Tyber Medical worked with Thomas Webster, Ph.D., Chair and Professor of Chemical Engineering at Northeastern University, to develop its process to prevent infections. Tyber Medical is using nanotechnology with its BioTy™ Modified Surface Treatment, which can be applied to titanium, stainless steel, cobalt chrome and PEEK. The surface modification process creates a texture designed to be a bacteriostatic surface to reduce the adhesion of bacteria and biofilm formation.

Tyber Medical has received two FDA 510(k) clearances for BioTy on the company’s headed, headless and snap-off screw systems. The systems are available to the company's private label partners and are indicated for use in the extremities for bone fixation, bone reconstruction, osteotomies, arthrodesis, joint fusion and fracture repair.

Dr. Thomas Webster 111x143
Webster has studied the use of ceramic nanomaterials to control surface energy to decrease infection, promote bone growth and inhibit inflammation.

“Nanotechnology allows you to increase the surface area of your implant. So if you took a ceramic implant and made it out of nanomaterials, you’d have much more surface energy,” he says. “That allows you to control the charge of your surface, which also allows you to increase the absorption of things like LubriSyn, so you can keep that ceramic from becoming infected.”


Not surprisingly, each company employing or developing these new technologies has arguments for their approach and against others.

Bohdan Chopko PhD MD Silver Bullet Therapeutics 110x143
Silver Bullet Therapeutics’ leadership, for example, is skeptical that coatings can prevent infections in trauma.

“You could take an antibiotic and paint it on, which sounds like a great idea, but it really isn’t,” says Bohdan Chopko, M.D., Ph.D., Co-Founder of Silver Bullet Therapeutics and Associate Professor of Neurosurgery for Stanford University. “The antibiotic-coated device idea has a lot of issues, from patient sensitivity to antibiotics, to controlling the release, to having it scrape off if you’re placing a screw into bone.”

Further, there are distinct issues with technologies that elute a pharmacological drug or a metal ion, versus technologies that modify surfaces, says Rui Ferreira, Vice President of Research & Development at Tyber Medical.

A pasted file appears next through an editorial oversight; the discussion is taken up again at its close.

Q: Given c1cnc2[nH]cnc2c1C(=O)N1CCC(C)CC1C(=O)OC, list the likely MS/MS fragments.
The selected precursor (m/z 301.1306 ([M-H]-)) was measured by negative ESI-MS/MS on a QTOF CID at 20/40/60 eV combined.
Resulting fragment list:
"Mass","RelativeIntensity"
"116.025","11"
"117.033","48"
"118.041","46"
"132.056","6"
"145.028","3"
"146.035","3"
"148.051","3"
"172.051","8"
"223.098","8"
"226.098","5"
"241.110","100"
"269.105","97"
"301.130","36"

“The challenge is that either one of those will work for a time, but a dose response dilution will be associated,” he says. “It’s going to start off having an effect, but will change over time because as it elutes, it leaches off and that causes challenges from FDA.”

Webster and Ferreira agree that antibiotics aren’t cutting it and may be breeding resistant strains of infections.

“The challenge with orthopaedic implants is that once bacteria colonizes on implants and forms biofilms, regular pharmaceutical treatments can’t eradicate the infection; you can’t get it killed and cleaned off of the implant,” Ferreira says.

The widespread production, use and misuse of antibiotics have contributed to the next generation of drug resistant infectious organisms, commonly called superbugs.

“The problem is that we thought antibiotics would be the solution, so that was really the only approach. We know now that doesn’t work,” Webster says. He added that new chemistries are emerging to kill bacteria and increase bone growth, such as selenium, though they would likely take over a decade for FDA to approve.

Despite this activity, it is too early to determine whether these types of devices will prevent infections. Research conducted outside of trauma, such as the use of sensors in joint replacement stems, may offer a future solution. Further, the issue of whether or not hospitals and surgery centers will actually pay for new technologies and cutting-edge devices will ultimately depend on long-term outcomes to demonstrate cost savings. Companies commercializing these technologies argue that if a certain patient population is prone to infection, a higher price might be justified if the technology can prevent infection.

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Photo Courtesy of PolyPid